How many minor leaguers show up in the majors with a camera-ready nickname? Noah Syndergaard was already Thor when he received the call to pitch for the Mets for the first time on May 12, 2015, at Chicago, and a discernible portion of the Citi Field crowd five days later came equipped with hammers of the gods to acknowledge the highly touted Thor was home at last (how they got them by security, Odin only knows). Syndergaard had been expected in Flushing since the December day in 2012 when the Mets traded their reigning Cy Young laureate, R.A. Dickey, to Toronto for Thor’s lightning bolt of a right arm. It was an exchange of characters, to be sure. Noah relished being Thor — he dressed up in costume and visited Times Square for promotional purposes just as he was getting very famous — but he was no less enthusiastic about his identity as one of the league’s best young pitchers. He not only won the Mets’ lone successful outing in the 2015 World Series, he literally dared the Kansas City Royals to do something if they didn’t like the way he came high and inside at their pesky leadoff hitter Alcides Escobar (“they can meet me sixty feet, six inches away” became as memorable a phrase as any Dickey ever coined). By 2016, Noah was an All-Star and the clear ace of a Met staff otherwise depleted by injuries. He dueled Madison Bumgarner for seven scintillating shutout innings in an October showdown that required no verbal challenges. Syndergaard’s ensuing seasons would encompass their share of speed bumps, but Thor remained as formidable on a mound as his namesake did in mythology.
6. MATT HARVEY, 2012-2013; 2015-2018
(Missed 2014 due to injury)
Matt Harvey’s ascent to superstar status felt exactly right. It wasn’t just that he was dominating hitters as 2013 got underway, it was how he was doing it. Matt was next in the line that began with Tom Seaver and continued through Doc Gooden. In his second year — and first full campaign — he threw their kind of stuff, radiated their kind of presence, was replicating the caliber of results they regularly posted at their peak, and pulled the spotlight toward him by dint of his performance. Harvey was a homegrown flamethrower like Seaver and Gooden. He was young and robust like Seaver and Gooden were when we were motivated to immediately idolize them. And, when it came to pitching, he was practically fully formed from the outset. In 2013, every fifth day was a Mets fan celebration. We called it Harvey Day. We got hyped up for every one of the 24-year-old’s starts and were rarely let down. In the middle of it all, on July 16, Matt strode to his normal base of operations, and started the All-Star Game at Citi Field. The whole thing was, we learned, too good to last. Matt’s right elbow went awry; Tommy John surgery ended his ethereal ’13 (26 starts, 2.27 ERA) in August; rehab kept him away in ’14; and the Matt Harvey story was never as spectacular again. The pitcher wasn’t bad in 2015. Hell, he was top-notch for seven months, including the postseason (33 starts, 2.79 ERA), even if the November portion did go on a batter or two too long where he was concerned. But by 2016, with another injury in the offing and a stream of headlines that had little to do with pitching, you had to squint in the rearview mirror to make out the Matt Harvey who was everything in 2013. In 2018, the lights went out on the Dark Knight of Gotham. But what a Knight it had been there for a while.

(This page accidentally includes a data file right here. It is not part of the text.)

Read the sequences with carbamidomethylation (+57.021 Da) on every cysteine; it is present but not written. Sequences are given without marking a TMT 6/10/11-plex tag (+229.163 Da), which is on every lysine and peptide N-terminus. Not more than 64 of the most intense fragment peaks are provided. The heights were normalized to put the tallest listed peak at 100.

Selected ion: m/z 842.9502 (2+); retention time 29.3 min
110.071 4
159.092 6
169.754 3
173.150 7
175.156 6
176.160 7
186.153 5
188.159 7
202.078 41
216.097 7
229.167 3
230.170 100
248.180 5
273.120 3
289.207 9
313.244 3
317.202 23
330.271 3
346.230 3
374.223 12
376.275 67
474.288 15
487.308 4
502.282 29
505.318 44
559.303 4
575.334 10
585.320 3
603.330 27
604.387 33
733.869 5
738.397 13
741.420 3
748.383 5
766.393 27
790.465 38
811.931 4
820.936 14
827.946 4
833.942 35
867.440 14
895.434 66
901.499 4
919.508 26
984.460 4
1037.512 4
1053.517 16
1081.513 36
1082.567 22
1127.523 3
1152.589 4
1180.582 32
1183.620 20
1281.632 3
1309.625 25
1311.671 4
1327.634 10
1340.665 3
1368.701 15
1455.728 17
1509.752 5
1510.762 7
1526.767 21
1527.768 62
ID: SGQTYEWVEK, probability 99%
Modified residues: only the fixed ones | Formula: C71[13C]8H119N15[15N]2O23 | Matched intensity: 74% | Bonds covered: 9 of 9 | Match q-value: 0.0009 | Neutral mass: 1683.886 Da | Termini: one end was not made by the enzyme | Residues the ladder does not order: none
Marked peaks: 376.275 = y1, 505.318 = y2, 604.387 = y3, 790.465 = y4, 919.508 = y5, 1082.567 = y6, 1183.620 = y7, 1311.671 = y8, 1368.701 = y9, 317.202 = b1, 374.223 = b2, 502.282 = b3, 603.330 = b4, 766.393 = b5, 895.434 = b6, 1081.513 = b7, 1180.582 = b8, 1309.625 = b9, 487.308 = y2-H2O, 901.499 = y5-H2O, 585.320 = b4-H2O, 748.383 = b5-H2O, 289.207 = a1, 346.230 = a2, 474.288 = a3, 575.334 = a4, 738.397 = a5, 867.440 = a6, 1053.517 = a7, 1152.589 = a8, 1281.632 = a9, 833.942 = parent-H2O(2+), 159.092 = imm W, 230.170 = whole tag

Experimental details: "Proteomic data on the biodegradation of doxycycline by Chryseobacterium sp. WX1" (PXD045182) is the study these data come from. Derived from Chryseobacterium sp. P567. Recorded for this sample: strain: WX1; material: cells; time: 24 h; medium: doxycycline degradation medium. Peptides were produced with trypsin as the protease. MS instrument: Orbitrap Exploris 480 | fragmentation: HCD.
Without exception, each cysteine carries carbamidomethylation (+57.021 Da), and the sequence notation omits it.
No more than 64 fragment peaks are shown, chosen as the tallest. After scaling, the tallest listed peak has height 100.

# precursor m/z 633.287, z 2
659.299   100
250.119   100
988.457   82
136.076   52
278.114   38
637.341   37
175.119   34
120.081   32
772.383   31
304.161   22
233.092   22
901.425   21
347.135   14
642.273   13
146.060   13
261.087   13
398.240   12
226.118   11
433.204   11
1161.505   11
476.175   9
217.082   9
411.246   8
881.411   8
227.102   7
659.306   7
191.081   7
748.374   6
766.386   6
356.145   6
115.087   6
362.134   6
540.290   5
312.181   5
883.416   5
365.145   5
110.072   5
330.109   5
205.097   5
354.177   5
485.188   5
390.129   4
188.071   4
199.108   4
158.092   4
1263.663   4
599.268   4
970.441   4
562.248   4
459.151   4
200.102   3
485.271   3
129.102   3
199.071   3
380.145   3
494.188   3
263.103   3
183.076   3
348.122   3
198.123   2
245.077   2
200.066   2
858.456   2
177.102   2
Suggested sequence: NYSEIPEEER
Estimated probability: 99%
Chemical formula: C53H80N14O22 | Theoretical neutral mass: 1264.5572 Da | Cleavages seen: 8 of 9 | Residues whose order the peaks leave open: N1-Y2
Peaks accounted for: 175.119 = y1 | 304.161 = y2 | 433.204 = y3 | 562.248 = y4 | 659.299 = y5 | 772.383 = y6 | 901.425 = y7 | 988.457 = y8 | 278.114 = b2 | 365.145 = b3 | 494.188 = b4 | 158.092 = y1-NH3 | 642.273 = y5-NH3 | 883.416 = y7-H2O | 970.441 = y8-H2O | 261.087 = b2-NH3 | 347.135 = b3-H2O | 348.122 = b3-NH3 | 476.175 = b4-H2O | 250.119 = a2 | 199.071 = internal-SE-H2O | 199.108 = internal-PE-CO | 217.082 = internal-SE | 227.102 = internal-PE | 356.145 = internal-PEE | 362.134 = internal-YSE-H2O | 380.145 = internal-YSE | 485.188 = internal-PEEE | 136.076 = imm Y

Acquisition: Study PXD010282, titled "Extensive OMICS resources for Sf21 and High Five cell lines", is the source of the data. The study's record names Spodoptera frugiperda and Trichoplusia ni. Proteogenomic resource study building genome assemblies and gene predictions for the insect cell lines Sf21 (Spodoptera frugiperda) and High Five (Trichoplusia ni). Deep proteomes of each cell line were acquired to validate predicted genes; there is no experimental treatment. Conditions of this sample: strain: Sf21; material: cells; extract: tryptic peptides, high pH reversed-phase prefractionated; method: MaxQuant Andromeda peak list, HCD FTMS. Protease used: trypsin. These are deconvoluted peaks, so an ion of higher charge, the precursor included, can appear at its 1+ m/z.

5. YOENIS CESPEDES, 2015-2018
(Missed 2019 due to injury)
At around 3:30 in the afternoon on July 31, 2015, the New York Mets were a scuffling enterprise. By four o’clock, they were a juggernaut. We wouldn’t understand just how mighty they’d become for a couple of weeks, but the fun part was embedded in discovering just how much impact Yoenis Cespedes brought with him from the Detroit Tigers. Traded to the Queens for minor leaguers Michael Fulmer and Luis Cessa, Yo instantly changed the composition of the Mets lineup and just as quickly raised the sights of the Mets fans. A summer spent scrounging for offense — lest we forget John Mayberry, Jr., batting cleanup versus Clayton Kershaw on July 23 — was now something else altogether. These were the days and nights of Yoenis Cespedes, his neon compression sleeve, his dead-on-balls accurate arm showing its stuff in left and center, and oh that bat. In a span of 31 games between August 12 and September 14, Yoenis socked seventeen homers and knocked in thirty-seven runs. It was unreal output, except it was real and, indeed, it was spectacular. It drove the Mets to their first division title in nine years and it motivated an otherwise cautious ownership to invest heavily in Cespedes for the rest of the decade and the beginning of the next one. When he was healthy, he was a force. He wasn’t healthy that much after 2016, and by 2019, the Mets were feverishly renegotiating the terms of his contract. On the other hand, for the leap the Mets took at the trade deadline in 2015 and the adrenaline rush that followed, you’d sell your soul and call it a bargain.
4. R.A. DICKEY, 2010-2012